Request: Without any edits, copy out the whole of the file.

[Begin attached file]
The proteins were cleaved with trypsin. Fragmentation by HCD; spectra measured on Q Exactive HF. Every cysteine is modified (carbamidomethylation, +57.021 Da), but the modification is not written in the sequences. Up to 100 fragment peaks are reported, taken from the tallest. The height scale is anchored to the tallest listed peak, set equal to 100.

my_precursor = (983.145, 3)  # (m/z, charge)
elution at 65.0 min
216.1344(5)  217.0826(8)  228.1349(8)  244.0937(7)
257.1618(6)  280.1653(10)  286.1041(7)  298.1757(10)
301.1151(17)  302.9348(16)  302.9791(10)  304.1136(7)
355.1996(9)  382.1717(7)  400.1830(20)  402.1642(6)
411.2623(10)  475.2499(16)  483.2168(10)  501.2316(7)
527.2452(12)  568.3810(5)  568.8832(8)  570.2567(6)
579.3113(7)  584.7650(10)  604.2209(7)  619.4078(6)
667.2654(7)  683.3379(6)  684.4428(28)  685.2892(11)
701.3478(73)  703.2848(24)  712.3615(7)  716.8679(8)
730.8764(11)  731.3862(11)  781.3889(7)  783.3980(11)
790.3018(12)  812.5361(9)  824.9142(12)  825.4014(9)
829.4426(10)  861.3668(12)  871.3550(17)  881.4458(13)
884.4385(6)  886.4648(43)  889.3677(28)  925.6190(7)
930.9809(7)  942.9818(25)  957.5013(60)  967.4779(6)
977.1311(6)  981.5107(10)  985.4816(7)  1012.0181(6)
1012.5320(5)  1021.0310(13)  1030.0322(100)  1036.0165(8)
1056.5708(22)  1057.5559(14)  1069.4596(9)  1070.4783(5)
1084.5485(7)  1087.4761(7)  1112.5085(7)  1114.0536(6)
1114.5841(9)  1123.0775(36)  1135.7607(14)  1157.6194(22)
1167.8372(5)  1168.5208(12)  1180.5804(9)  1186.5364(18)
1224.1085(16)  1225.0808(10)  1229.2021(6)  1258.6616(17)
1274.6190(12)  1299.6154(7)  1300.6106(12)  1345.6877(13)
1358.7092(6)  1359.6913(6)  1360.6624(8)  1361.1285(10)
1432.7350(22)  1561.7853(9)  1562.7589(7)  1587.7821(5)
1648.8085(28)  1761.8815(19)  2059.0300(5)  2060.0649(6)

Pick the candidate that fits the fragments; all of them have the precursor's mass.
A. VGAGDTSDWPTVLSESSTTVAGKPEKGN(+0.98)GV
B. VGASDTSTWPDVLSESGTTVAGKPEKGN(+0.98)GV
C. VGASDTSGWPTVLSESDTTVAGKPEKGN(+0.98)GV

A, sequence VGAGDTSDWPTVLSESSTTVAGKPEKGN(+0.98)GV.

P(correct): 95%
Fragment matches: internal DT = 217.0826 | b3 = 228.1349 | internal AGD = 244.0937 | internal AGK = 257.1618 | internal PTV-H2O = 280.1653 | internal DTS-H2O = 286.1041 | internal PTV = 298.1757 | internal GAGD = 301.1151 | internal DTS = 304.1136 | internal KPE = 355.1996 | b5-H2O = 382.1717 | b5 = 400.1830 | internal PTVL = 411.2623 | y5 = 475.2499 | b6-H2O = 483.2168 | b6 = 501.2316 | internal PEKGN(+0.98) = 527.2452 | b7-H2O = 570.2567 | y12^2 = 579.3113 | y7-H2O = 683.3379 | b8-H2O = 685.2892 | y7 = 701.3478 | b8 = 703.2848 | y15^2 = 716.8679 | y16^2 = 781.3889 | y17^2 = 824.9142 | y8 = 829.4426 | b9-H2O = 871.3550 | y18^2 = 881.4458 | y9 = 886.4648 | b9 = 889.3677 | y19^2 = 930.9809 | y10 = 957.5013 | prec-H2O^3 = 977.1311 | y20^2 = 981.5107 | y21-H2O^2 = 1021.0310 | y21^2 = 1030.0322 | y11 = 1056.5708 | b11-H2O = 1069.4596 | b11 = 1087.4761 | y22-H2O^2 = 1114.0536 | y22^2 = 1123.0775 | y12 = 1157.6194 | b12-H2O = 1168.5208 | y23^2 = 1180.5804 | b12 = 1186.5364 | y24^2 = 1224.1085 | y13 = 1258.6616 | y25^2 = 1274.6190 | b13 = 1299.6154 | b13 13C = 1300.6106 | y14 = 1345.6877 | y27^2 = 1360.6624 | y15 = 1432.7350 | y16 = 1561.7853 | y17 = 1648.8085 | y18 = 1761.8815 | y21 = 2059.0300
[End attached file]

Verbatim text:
The proteins were cleaved with trypsin. Fragmentation by HCD; spectra measured on Q Exactive HF. Every cysteine is modified (carbamidomethylation, +57.021 Da), but the modification is not written in the sequences. Up to 100 fragment peaks are reported, taken from the tallest. The height scale is anchored to the tallest listed peak, set equal to 100.

my_precursor = (983.145, 3)  # (m/z, charge)
elution at 65.0 min
216.1344(5)  217.0826(8)  228.1349(8)  244.0937(7)
257.1618(6)  280.1653(10)  286.1041(7)  298.1757(10)
301.1151(17)  302.9348(16)  302.9791(10)  304.1136(7)
355.1996(9)  382.1717(7)  400.1830(20)  402.1642(6)
411.2623(10)  475.2499(16)  483.2168(10)  501.2316(7)
527.2452(12)  568.3810(5)  568.8832(8)  570.2567(6)
579.3113(7)  584.7650(10)  604.2209(7)  619.4078(6)
667.2654(7)  683.3379(6)  684.4428(28)  685.2892(11)
701.3478(73)  703.2848(24)  712.3615(7)  716.8679(8)
730.8764(11)  731.3862(11)  781.3889(7)  783.3980(11)
790.3018(12)  812.5361(9)  824.9142(12)  825.4014(9)
829.4426(10)  861.3668(12)  871.3550(17)  881.4458(13)
884.4385(6)  886.4648(43)  889.3677(28)  925.6190(7)
930.9809(7)  942.9818(25)  957.5013(60)  967.4779(6)
977.1311(6)  981.5107(10)  985.4816(7)  1012.0181(6)
1012.5320(5)  1021.0310(13)  1030.0322(100)  1036.0165(8)
1056.5708(22)  1057.5559(14)  1069.4596(9)  1070.4783(5)
1084.5485(7)  1087.4761(7)  1112.5085(7)  1114.0536(6)
1114.5841(9)  1123.0775(36)  1135.7607(14)  1157.6194(22)
1167.8372(5)  1168.5208(12)  1180.5804(9)  1186.5364(18)
1224.1085(16)  1225.0808(10)  1229.2021(6)  1258.6616(17)
1274.6190(12)  1299.6154(7)  1300.6106(12)  1345.6877(13)
1358.7092(6)  1359.6913(6)  1360.6624(8)  1361.1285(10)
1432.7350(22)  1561.7853(9)  1562.7589(7)  1587.7821(5)
1648.8085(28)  1761.8815(19)  2059.0300(5)  2060.0649(6)

Pick the candidate that fits the fragments; all of them have the precursor's mass.
A. VGAGDTSDWPTVLSESSTTVAGKPEKGN(+0.98)GV
B. VGASDTSTWPDVLSESGTTVAGKPEKGN(+0.98)GV
C. VGASDTSGWPTVLSESDTTVAGKPEKGN(+0.98)GV

A, sequence VGAGDTSDWPTVLSESSTTVAGKPEKGN(+0.98)GV.

P(correct): 95%
Fragment matches: internal DT = 217.0826 | b3 = 228.1349 | internal AGD = 244.0937 | internal AGK = 257.1618 | internal PTV-H2O = 280.1653 | internal DTS-H2O = 286.1041 | internal PTV = 298.1757 | internal GAGD = 301.1151 | internal DTS = 304.1136 | internal KPE = 355.1996 | b5-H2O = 382.1717 | b5 = 400.1830 | internal PTVL = 411.2623 | y5 = 475.2499 | b6-H2O = 483.2168 | b6 = 501.2316 | internal PEKGN(+0.98) = 527.2452 | b7-H2O = 570.2567 | y12^2 = 579.3113 | y7-H2O = 683.3379 | b8-H2O = 685.2892 | y7 = 701.3478 | b8 = 703.2848 | y15^2 = 716.8679 | y16^2 = 781.3889 | y17^2 = 824.9142 | y8 = 829.4426 | b9-H2O = 871.3550 | y18^2 = 881.4458 | y9 = 886.4648 | b9 = 889.3677 | y19^2 = 930.9809 | y10 = 957.5013 | prec-H2O^3 = 977.1311 | y20^2 = 981.5107 | y21-H2O^2 = 1021.0310 | y21^2 = 1030.0322 | y11 = 1056.5708 | b11-H2O = 1069.4596 | b11 = 1087.4761 | y22-H2O^2 = 1114.0536 | y22^2 = 1123.0775 | y12 = 1157.6194 | b12-H2O = 1168.5208 | y23^2 = 1180.5804 | b12 = 1186.5364 | y24^2 = 1224.1085 | y13 = 1258.6616 | y25^2 = 1274.6190 | b13 = 1299.6154 | b13 13C = 1300.6106 | y14 = 1345.6877 | y27^2 = 1360.6624 | y15 = 1432.7350 | y16 = 1561.7853 | y17 = 1648.8085 | y18 = 1761.8815 | y21 = 2059.0300